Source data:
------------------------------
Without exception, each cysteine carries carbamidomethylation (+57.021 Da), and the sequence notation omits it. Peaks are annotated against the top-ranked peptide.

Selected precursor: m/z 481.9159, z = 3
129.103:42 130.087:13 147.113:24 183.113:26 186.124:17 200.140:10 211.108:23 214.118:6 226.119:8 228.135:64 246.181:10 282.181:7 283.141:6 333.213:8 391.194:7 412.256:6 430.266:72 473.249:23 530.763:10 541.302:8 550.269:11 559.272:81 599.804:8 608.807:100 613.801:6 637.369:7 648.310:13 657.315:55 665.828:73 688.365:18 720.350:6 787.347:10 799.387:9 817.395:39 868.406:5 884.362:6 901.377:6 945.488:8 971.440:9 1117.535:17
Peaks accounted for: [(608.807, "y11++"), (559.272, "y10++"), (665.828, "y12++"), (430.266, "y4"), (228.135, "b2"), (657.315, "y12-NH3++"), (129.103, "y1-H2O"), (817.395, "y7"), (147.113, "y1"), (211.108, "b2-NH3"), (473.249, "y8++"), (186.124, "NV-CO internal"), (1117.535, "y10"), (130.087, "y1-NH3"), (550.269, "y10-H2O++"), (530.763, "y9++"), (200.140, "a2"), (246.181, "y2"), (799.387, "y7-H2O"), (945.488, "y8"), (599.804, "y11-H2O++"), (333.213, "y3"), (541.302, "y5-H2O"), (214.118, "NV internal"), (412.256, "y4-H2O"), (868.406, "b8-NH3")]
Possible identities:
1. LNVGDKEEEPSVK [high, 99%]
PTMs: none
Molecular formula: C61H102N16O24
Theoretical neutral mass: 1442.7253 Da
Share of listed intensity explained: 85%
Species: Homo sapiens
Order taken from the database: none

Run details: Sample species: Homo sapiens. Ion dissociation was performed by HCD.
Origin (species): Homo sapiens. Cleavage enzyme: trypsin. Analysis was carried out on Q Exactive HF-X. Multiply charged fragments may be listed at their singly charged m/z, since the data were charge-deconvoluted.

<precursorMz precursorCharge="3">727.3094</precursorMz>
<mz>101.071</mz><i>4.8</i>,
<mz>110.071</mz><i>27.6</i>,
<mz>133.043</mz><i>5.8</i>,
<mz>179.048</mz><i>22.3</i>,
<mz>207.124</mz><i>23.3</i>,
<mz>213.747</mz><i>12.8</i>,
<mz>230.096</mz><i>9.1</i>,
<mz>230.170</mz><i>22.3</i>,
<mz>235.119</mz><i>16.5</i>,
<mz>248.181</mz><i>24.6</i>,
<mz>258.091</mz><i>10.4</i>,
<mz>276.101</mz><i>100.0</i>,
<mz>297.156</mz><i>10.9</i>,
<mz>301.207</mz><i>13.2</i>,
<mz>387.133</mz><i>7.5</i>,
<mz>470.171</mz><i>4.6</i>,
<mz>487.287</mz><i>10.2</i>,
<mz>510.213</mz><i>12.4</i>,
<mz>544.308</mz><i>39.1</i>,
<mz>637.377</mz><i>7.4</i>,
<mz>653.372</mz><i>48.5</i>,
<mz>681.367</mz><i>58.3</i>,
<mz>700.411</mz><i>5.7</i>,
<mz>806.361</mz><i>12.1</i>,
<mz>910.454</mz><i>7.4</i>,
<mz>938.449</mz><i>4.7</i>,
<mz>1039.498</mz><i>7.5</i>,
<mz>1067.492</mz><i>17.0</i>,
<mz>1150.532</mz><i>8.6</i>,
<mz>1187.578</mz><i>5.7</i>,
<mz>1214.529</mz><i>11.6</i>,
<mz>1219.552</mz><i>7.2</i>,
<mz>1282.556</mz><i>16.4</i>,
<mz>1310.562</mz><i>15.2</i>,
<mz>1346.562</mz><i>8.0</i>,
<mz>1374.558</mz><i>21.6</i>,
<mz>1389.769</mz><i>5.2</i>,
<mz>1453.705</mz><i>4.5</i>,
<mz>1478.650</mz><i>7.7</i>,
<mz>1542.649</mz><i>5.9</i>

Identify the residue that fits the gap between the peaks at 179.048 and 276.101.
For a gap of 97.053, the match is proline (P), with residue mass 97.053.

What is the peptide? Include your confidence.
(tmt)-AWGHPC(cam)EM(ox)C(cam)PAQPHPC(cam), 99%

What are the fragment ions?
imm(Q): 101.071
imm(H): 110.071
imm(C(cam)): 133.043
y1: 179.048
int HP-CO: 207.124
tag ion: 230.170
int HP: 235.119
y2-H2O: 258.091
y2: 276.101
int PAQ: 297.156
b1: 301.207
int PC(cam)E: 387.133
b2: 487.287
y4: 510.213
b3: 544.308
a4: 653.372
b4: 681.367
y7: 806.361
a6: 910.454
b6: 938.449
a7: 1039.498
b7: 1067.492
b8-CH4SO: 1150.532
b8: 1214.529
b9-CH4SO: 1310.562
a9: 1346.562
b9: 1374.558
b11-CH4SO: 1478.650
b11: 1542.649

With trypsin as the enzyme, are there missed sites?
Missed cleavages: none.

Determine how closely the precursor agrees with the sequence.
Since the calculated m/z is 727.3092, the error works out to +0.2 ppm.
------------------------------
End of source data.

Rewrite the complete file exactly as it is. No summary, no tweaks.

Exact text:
Without exception, each cysteine carries carbamidomethylation (+57.021 Da), and the sequence notation omits it. Peaks are annotated against the top-ranked peptide.

Selected precursor: m/z 481.9159, z = 3
129.103:42 130.087:13 147.113:24 183.113:26 186.124:17 200.140:10 211.108:23 214.118:6 226.119:8 228.135:64 246.181:10 282.181:7 283.141:6 333.213:8 391.194:7 412.256:6 430.266:72 473.249:23 530.763:10 541.302:8 550.269:11 559.272:81 599.804:8 608.807:100 613.801:6 637.369:7 648.310:13 657.315:55 665.828:73 688.365:18 720.350:6 787.347:10 799.387:9 817.395:39 868.406:5 884.362:6 901.377:6 945.488:8 971.440:9 1117.535:17
Peaks accounted for: [(608.807, "y11++"), (559.272, "y10++"), (665.828, "y12++"), (430.266, "y4"), (228.135, "b2"), (657.315, "y12-NH3++"), (129.103, "y1-H2O"), (817.395, "y7"), (147.113, "y1"), (211.108, "b2-NH3"), (473.249, "y8++"), (186.124, "NV-CO internal"), (1117.535, "y10"), (130.087, "y1-NH3"), (550.269, "y10-H2O++"), (530.763, "y9++"), (200.140, "a2"), (246.181, "y2"), (799.387, "y7-H2O"), (945.488, "y8"), (599.804, "y11-H2O++"), (333.213, "y3"), (541.302, "y5-H2O"), (214.118, "NV internal"), (412.256, "y4-H2O"), (868.406, "b8-NH3")]
Possible identities:
1. LNVGDKEEEPSVK [high, 99%]
PTMs: none
Molecular formula: C61H102N16O24
Theoretical neutral mass: 1442.7253 Da
Share of listed intensity explained: 85%
Species: Homo sapiens
Order taken from the database: none

Run details: Sample species: Homo sapiens. Ion dissociation was performed by HCD.
Origin (species): Homo sapiens. Cleavage enzyme: trypsin. Analysis was carried out on Q Exactive HF-X. Multiply charged fragments may be listed at their singly charged m/z, since the data were charge-deconvoluted.

<precursorMz precursorCharge="3">727.3094</precursorMz>
<mz>101.071</mz><i>4.8</i>,
<mz>110.071</mz><i>27.6</i>,
<mz>133.043</mz><i>5.8</i>,
<mz>179.048</mz><i>22.3</i>,
<mz>207.124</mz><i>23.3</i>,
<mz>213.747</mz><i>12.8</i>,
<mz>230.096</mz><i>9.1</i>,
<mz>230.170</mz><i>22.3</i>,
<mz>235.119</mz><i>16.5</i>,
<mz>248.181</mz><i>24.6</i>,
<mz>258.091</mz><i>10.4</i>,
<mz>276.101</mz><i>100.0</i>,
<mz>297.156</mz><i>10.9</i>,
<mz>301.207</mz><i>13.2</i>,
<mz>387.133</mz><i>7.5</i>,
<mz>470.171</mz><i>4.6</i>,
<mz>487.287</mz><i>10.2</i>,
<mz>510.213</mz><i>12.4</i>,
<mz>544.308</mz><i>39.1</i>,
<mz>637.377</mz><i>7.4</i>,
<mz>653.372</mz><i>48.5</i>,
<mz>681.367</mz><i>58.3</i>,
<mz>700.411</mz><i>5.7</i>,
<mz>806.361</mz><i>12.1</i>,
<mz>910.454</mz><i>7.4</i>,
<mz>938.449</mz><i>4.7</i>,
<mz>1039.498</mz><i>7.5</i>,
<mz>1067.492</mz><i>17.0</i>,
<mz>1150.532</mz><i>8.6</i>,
<mz>1187.578</mz><i>5.7</i>,
<mz>1214.529</mz><i>11.6</i>,
<mz>1219.552</mz><i>7.2</i>,
<mz>1282.556</mz><i>16.4</i>,
<mz>1310.562</mz><i>15.2</i>,
<mz>1346.562</mz><i>8.0</i>,
<mz>1374.558</mz><i>21.6</i>,
<mz>1389.769</mz><i>5.2</i>,
<mz>1453.705</mz><i>4.5</i>,
<mz>1478.650</mz><i>7.7</i>,
<mz>1542.649</mz><i>5.9</i>

Identify the residue that fits the gap between the peaks at 179.048 and 276.101.
For a gap of 97.053, the match is proline (P), with residue mass 97.053.

What is the peptide? Include your confidence.
(tmt)-AWGHPC(cam)EM(ox)C(cam)PAQPHPC(cam), 99%

What are the fragment ions?
imm(Q): 101.071
imm(H): 110.071
imm(C(cam)): 133.043
y1: 179.048
int HP-CO: 207.124
tag ion: 230.170
int HP: 235.119
y2-H2O: 258.091
y2: 276.101
int PAQ: 297.156
b1: 301.207
int PC(cam)E: 387.133
b2: 487.287
y4: 510.213
b3: 544.308
a4: 653.372
b4: 681.367
y7: 806.361
a6: 910.454
b6: 938.449
a7: 1039.498
b7: 1067.492
b8-CH4SO: 1150.532
b8: 1214.529
b9-CH4SO: 1310.562
a9: 1346.562
b9: 1374.558
b11-CH4SO: 1478.650
b11: 1542.649

With trypsin as the enzyme, are there missed sites?
Missed cleavages: none.

Determine how closely the precursor agrees with the sequence.
Since the calculated m/z is 727.3092, the error works out to +0.2 ppm.